WERTHEIMER: Let me ask you about the Hammond B3, the organ that is the the instrument that everybody associates with you. Why is it special?

Mr. JONES: It's a unique instrument. I mistook it for a china cabinet in my piano teacher's dining room, because it was closed up. But I asked her, what was that piece in the dining room? And she said, Oh, you don't want to know about that. You can't afford lessons on that. That's a Hammond B3 organ. But she did open it up and play a few notes for me, and I was just fascinated by the look of it and the drawbars.

Normal organs have pipes. But the Hammond organ is electronic, so it's sort of like this first synthesizer that was used in clubs, churches.

WERTHEIMER: When it was introduced into popular music, it was jazz, wasn't it? I mean there was more jazz played on the organ then there was rock 'n roll and...

Mr. JONES: Yes. Yes. The first time I heard it, it was played on a jazz record by Ray Charles. He was playing on a Quincy Jones arrangement of "One Mint Julep."

(Soundbite of song, "A Bit of Soul")

Mr. RAY CHARLES (Singer): (Singing) Hey, just a little bit of soul...

WERTHEIMER: And so you - you took it in a new direction.

Mr. JONES: I did. I was fascinated with what I heard Ray do and I wanted to play that sound myself. But you know, it was just fortunate. I just found an instrument that I can speak through.

WERTHEIMER: You started using the organ on the Stax recordings.

Mr. JONES: I did, yes. For some reason, they got one. They got a smaller version of the Hammond B3. They got a Hammond M3, and that was there on the day that we recorded "Green Onions" - our first record.

(Soundbite of song, "Green Onions")

WERTHEIMER: Tell me about your new album, "The Road from Memphis." You sing yourself on "Down in Memphis."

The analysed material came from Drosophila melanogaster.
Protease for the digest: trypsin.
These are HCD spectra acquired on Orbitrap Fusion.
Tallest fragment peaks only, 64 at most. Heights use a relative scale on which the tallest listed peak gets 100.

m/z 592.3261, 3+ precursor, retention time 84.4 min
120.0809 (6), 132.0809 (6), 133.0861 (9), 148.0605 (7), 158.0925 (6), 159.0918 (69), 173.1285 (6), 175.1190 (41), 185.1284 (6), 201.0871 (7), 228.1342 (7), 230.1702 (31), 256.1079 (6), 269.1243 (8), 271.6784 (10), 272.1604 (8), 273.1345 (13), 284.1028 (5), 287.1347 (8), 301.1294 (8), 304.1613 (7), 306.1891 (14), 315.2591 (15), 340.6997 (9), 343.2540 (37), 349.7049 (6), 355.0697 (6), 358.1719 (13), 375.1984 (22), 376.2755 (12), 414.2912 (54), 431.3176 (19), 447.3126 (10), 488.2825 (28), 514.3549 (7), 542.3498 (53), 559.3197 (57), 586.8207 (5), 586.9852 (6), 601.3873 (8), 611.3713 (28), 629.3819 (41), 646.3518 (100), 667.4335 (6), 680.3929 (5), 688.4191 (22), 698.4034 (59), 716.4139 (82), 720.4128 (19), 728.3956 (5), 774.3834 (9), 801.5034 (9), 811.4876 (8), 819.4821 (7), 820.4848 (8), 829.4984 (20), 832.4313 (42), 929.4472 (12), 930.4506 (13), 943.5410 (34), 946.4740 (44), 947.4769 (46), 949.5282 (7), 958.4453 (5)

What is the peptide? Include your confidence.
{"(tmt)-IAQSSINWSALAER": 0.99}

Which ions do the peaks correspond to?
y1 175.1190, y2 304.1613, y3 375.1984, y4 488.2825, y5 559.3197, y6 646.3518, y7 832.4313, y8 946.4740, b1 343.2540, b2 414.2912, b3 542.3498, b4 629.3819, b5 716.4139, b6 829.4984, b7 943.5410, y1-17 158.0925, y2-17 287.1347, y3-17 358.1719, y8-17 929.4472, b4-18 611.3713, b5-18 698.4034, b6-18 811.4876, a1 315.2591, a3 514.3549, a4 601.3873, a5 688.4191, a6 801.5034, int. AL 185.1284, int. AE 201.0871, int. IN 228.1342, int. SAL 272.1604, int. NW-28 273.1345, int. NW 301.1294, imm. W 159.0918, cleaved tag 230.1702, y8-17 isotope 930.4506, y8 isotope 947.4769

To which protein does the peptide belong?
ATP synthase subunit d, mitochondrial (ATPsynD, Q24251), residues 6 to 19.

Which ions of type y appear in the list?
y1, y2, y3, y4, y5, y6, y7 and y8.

Mr. JONES: Uh-huh.

WERTHEIMER: Let's listen to just a bit of that.

(Soundbite of song, "Down in Memphis")

Mr. JONES: (Singing) I got to pay union dues, make me want to sing the blues. I can't be a winner now, 'cause I'm born to lose, down in Memphis. Yeah...

WERTHEIMER: Let me ask you a question about the title of the album. It's called "The Road from Memphis."

Mr. JONES: Yes.

WERTHEIMER: As in the road away from Memphis.

Mr. JONES: Yes.

WERTHEIMER: And you live in Los Angeles now.

Mr. JONES: I do.

WERTHEIMER: What is your connection to Memphis these days?

Mr. JONES: I think I've come full circle. Of course I bolted from Memphis in 1968 as a young man. But I feel closer to the city now than ever before. I think all things eventually come home, and so that's what's happened with the music. If you listen to the music on this album, it sounds as though it was made in Memphis, 'cause it comes from my heart. And everybody involved with it understood that feeling and we were able to re-create that simple, evocative soul thing that, that happens in Memphis.

(Soundbite of music)

WERTHEIMER: Booker T., thank you very much for joining us.

Mr. JONES: It's been my great pleasure.

WERTHEIMER: Booker T. Jones's new album is called "The Road from Memphis." You can see Booker T. playing "Green Onions" at the NPR offices at